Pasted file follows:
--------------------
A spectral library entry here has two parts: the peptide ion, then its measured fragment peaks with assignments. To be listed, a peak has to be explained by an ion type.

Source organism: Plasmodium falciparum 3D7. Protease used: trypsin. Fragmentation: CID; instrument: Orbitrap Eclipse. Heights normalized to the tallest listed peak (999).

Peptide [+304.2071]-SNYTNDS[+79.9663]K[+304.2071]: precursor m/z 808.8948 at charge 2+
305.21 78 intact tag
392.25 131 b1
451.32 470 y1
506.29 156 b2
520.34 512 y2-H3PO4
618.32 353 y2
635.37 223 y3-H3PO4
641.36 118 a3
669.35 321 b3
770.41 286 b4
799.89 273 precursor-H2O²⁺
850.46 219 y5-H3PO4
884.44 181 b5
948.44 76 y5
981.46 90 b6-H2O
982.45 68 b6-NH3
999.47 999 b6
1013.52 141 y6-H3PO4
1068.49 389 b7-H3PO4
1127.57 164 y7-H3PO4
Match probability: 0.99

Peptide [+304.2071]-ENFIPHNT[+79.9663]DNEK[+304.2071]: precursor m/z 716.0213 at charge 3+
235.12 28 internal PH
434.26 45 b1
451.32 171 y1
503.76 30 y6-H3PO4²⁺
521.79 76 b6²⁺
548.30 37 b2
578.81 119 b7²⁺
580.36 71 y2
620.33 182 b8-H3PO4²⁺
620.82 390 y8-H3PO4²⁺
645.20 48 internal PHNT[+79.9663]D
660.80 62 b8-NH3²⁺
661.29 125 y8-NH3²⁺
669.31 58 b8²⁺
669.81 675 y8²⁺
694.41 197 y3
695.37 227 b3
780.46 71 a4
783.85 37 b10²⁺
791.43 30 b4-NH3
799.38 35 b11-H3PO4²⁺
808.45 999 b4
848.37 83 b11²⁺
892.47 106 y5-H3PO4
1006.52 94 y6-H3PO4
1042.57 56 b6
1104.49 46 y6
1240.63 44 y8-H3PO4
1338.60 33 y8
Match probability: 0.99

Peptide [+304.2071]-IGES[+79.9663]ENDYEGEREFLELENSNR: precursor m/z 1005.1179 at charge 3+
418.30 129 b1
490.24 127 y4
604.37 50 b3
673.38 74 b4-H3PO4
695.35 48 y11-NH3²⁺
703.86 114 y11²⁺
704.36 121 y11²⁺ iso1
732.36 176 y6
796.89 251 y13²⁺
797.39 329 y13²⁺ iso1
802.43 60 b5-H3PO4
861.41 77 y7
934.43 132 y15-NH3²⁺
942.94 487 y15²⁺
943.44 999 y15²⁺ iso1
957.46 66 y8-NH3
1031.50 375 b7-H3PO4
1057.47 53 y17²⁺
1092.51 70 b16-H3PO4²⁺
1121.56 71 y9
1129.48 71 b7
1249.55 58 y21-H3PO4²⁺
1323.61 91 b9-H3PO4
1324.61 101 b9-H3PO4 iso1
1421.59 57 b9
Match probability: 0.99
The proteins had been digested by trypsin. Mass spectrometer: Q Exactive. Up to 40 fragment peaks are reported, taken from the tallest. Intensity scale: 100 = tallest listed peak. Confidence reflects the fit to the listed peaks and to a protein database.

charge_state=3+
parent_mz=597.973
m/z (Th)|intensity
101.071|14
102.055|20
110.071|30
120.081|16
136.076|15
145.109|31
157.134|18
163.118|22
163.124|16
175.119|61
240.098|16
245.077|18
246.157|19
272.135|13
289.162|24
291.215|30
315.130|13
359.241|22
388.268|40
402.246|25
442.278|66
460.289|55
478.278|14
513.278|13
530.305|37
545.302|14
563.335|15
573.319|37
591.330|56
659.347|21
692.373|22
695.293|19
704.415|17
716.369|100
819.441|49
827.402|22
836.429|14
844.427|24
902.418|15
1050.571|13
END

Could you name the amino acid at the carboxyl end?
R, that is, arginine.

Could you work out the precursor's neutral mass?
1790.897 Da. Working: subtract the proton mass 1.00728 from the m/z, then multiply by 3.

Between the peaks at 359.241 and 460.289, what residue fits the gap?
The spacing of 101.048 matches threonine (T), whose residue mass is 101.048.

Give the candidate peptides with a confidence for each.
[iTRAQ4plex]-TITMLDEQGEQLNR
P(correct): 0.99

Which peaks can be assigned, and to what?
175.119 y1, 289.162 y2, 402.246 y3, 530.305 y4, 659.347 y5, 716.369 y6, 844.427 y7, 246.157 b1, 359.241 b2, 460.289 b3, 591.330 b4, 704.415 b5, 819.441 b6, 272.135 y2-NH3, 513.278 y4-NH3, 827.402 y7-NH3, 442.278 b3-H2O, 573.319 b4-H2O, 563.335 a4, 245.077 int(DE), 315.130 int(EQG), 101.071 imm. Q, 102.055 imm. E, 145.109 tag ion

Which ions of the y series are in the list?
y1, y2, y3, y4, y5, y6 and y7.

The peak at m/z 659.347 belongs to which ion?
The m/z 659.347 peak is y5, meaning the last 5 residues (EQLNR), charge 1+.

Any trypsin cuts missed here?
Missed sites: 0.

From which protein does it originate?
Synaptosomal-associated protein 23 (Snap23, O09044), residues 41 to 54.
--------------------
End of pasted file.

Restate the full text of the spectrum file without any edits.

A spectral library entry here has two parts: the peptide ion, then its measured fragment peaks with assignments. To be listed, a peak has to be explained by an ion type.

Source organism: Plasmodium falciparum 3D7. Protease used: trypsin. Fragmentation: CID; instrument: Orbitrap Eclipse. Heights normalized to the tallest listed peak (999).

Peptide [+304.2071]-SNYTNDS[+79.9663]K[+304.2071]: precursor m/z 808.8948 at charge 2+
305.21 78 intact tag
392.25 131 b1
451.32 470 y1
506.29 156 b2
520.34 512 y2-H3PO4
618.32 353 y2
635.37 223 y3-H3PO4
641.36 118 a3
669.35 321 b3
770.41 286 b4
799.89 273 precursor-H2O²⁺
850.46 219 y5-H3PO4
884.44 181 b5
948.44 76 y5
981.46 90 b6-H2O
982.45 68 b6-NH3
999.47 999 b6
1013.52 141 y6-H3PO4
1068.49 389 b7-H3PO4
1127.57 164 y7-H3PO4
Match probability: 0.99

Peptide [+304.2071]-ENFIPHNT[+79.9663]DNEK[+304.2071]: precursor m/z 716.0213 at charge 3+
235.12 28 internal PH
434.26 45 b1
451.32 171 y1
503.76 30 y6-H3PO4²⁺
521.79 76 b6²⁺
548.30 37 b2
578.81 119 b7²⁺
580.36 71 y2
620.33 182 b8-H3PO4²⁺
620.82 390 y8-H3PO4²⁺
645.20 48 internal PHNT[+79.9663]D
660.80 62 b8-NH3²⁺
661.29 125 y8-NH3²⁺
669.31 58 b8²⁺
669.81 675 y8²⁺
694.41 197 y3
695.37 227 b3
780.46 71 a4
783.85 37 b10²⁺
791.43 30 b4-NH3
799.38 35 b11-H3PO4²⁺
808.45 999 b4
848.37 83 b11²⁺
892.47 106 y5-H3PO4
1006.52 94 y6-H3PO4
1042.57 56 b6
1104.49 46 y6
1240.63 44 y8-H3PO4
1338.60 33 y8
Match probability: 0.99

Peptide [+304.2071]-IGES[+79.9663]ENDYEGEREFLELENSNR: precursor m/z 1005.1179 at charge 3+
418.30 129 b1
490.24 127 y4
604.37 50 b3
673.38 74 b4-H3PO4
695.35 48 y11-NH3²⁺
703.86 114 y11²⁺
704.36 121 y11²⁺ iso1
732.36 176 y6
796.89 251 y13²⁺
797.39 329 y13²⁺ iso1
802.43 60 b5-H3PO4
861.41 77 y7
934.43 132 y15-NH3²⁺
942.94 487 y15²⁺
943.44 999 y15²⁺ iso1
957.46 66 y8-NH3
1031.50 375 b7-H3PO4
1057.47 53 y17²⁺
1092.51 70 b16-H3PO4²⁺
1121.56 71 y9
1129.48 71 b7
1249.55 58 y21-H3PO4²⁺
1323.61 91 b9-H3PO4
1324.61 101 b9-H3PO4 iso1
1421.59 57 b9
Match probability: 0.99
The proteins had been digested by trypsin. Mass spectrometer: Q Exactive. Up to 40 fragment peaks are reported, taken from the tallest. Intensity scale: 100 = tallest listed peak. Confidence reflects the fit to the listed peaks and to a protein database.

charge_state=3+
parent_mz=597.973
m/z (Th)|intensity
101.071|14
102.055|20
110.071|30
120.081|16
136.076|15
145.109|31
157.134|18
163.118|22
163.124|16
175.119|61
240.098|16
245.077|18
246.157|19
272.135|13
289.162|24
291.215|30
315.130|13
359.241|22
388.268|40
402.246|25
442.278|66
460.289|55
478.278|14
513.278|13
530.305|37
545.302|14
563.335|15
573.319|37
591.330|56
659.347|21
692.373|22
695.293|19
704.415|17
716.369|100
819.441|49
827.402|22
836.429|14
844.427|24
902.418|15
1050.571|13
END

Could you name the amino acid at the carboxyl end?
R, that is, arginine.

Could you work out the precursor's neutral mass?
1790.897 Da. Working: subtract the proton mass 1.00728 from the m/z, then multiply by 3.

Between the peaks at 359.241 and 460.289, what residue fits the gap?
The spacing of 101.048 matches threonine (T), whose residue mass is 101.048.

Give the candidate peptides with a confidence for each.
[iTRAQ4plex]-TITMLDEQGEQLNR
P(correct): 0.99

Which peaks can be assigned, and to what?
175.119 y1, 289.162 y2, 402.246 y3, 530.305 y4, 659.347 y5, 716.369 y6, 844.427 y7, 246.157 b1, 359.241 b2, 460.289 b3, 591.330 b4, 704.415 b5, 819.441 b6, 272.135 y2-NH3, 513.278 y4-NH3, 827.402 y7-NH3, 442.278 b3-H2O, 573.319 b4-H2O, 563.335 a4, 245.077 int(DE), 315.130 int(EQG), 101.071 imm. Q, 102.055 imm. E, 145.109 tag ion

Which ions of the y series are in the list?
y1, y2, y3, y4, y5, y6 and y7.

The peak at m/z 659.347 belongs to which ion?
The m/z 659.347 peak is y5, meaning the last 5 residues (EQLNR), charge 1+.

Any trypsin cuts missed here?
Missed sites: 0.

From which protein does it originate?
Synaptosomal-associated protein 23 (Snap23, O09044), residues 41 to 54.